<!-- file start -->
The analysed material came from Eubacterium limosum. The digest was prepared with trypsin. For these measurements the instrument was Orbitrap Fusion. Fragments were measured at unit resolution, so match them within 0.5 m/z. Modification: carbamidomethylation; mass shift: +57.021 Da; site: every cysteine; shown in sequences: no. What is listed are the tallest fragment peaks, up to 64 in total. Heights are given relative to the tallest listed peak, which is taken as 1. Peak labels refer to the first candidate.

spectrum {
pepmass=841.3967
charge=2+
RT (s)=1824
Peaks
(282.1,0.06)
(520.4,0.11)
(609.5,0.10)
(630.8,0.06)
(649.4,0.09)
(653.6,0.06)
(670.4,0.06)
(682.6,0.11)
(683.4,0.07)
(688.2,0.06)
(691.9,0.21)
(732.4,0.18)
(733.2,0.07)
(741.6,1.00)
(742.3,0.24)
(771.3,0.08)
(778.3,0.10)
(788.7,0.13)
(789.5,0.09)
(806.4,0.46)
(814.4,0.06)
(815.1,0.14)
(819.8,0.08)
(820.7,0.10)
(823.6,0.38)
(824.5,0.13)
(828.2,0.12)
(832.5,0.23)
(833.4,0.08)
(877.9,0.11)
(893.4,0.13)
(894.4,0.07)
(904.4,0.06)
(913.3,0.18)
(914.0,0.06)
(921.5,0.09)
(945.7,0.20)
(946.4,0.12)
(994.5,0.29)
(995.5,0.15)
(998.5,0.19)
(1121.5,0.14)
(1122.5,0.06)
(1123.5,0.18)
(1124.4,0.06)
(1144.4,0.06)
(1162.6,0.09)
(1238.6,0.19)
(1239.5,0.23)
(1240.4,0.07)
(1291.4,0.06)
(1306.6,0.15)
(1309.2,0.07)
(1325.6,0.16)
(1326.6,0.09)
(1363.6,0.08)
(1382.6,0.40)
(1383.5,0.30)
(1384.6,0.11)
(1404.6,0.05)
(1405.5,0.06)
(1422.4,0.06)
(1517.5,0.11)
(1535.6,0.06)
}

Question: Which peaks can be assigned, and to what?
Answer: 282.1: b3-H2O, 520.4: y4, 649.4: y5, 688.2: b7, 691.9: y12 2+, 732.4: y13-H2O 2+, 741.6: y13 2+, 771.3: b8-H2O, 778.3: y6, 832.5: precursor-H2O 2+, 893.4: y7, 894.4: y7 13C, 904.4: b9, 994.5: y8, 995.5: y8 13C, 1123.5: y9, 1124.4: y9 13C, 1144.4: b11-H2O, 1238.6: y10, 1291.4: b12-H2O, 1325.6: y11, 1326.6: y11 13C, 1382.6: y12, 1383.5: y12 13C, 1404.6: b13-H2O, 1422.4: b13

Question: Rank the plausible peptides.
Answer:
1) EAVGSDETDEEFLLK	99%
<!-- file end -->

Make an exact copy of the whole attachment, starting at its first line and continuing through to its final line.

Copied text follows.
The analysed material came from Eubacterium limosum. The digest was prepared with trypsin. For these measurements the instrument was Orbitrap Fusion. Fragments were measured at unit resolution, so match them within 0.5 m/z. Modification: carbamidomethylation; mass shift: +57.021 Da; site: every cysteine; shown in sequences: no. What is listed are the tallest fragment peaks, up to 64 in total. Heights are given relative to the tallest listed peak, which is taken as 1. Peak labels refer to the first candidate.

spectrum {
pepmass=841.3967
charge=2+
RT (s)=1824
Peaks
(282.1,0.06)
(520.4,0.11)
(609.5,0.10)
(630.8,0.06)
(649.4,0.09)
(653.6,0.06)
(670.4,0.06)
(682.6,0.11)
(683.4,0.07)
(688.2,0.06)
(691.9,0.21)
(732.4,0.18)
(733.2,0.07)
(741.6,1.00)
(742.3,0.24)
(771.3,0.08)
(778.3,0.10)
(788.7,0.13)
(789.5,0.09)
(806.4,0.46)
(814.4,0.06)
(815.1,0.14)
(819.8,0.08)
(820.7,0.10)
(823.6,0.38)
(824.5,0.13)
(828.2,0.12)
(832.5,0.23)
(833.4,0.08)
(877.9,0.11)
(893.4,0.13)
(894.4,0.07)
(904.4,0.06)
(913.3,0.18)
(914.0,0.06)
(921.5,0.09)
(945.7,0.20)
(946.4,0.12)
(994.5,0.29)
(995.5,0.15)
(998.5,0.19)
(1121.5,0.14)
(1122.5,0.06)
(1123.5,0.18)
(1124.4,0.06)
(1144.4,0.06)
(1162.6,0.09)
(1238.6,0.19)
(1239.5,0.23)
(1240.4,0.07)
(1291.4,0.06)
(1306.6,0.15)
(1309.2,0.07)
(1325.6,0.16)
(1326.6,0.09)
(1363.6,0.08)
(1382.6,0.40)
(1383.5,0.30)
(1384.6,0.11)
(1404.6,0.05)
(1405.5,0.06)
(1422.4,0.06)
(1517.5,0.11)
(1535.6,0.06)
}

Question: Which peaks can be assigned, and to what?
Answer: 282.1: b3-H2O, 520.4: y4, 649.4: y5, 688.2: b7, 691.9: y12 2+, 732.4: y13-H2O 2+, 741.6: y13 2+, 771.3: b8-H2O, 778.3: y6, 832.5: precursor-H2O 2+, 893.4: y7, 894.4: y7 13C, 904.4: b9, 994.5: y8, 995.5: y8 13C, 1123.5: y9, 1124.4: y9 13C, 1144.4: b11-H2O, 1238.6: y10, 1291.4: b12-H2O, 1325.6: y11, 1326.6: y11 13C, 1382.6: y12, 1383.5: y12 13C, 1404.6: b13-H2O, 1422.4: b13

Question: Rank the plausible peptides.
Answer:
1) EAVGSDETDEEFLLK	99%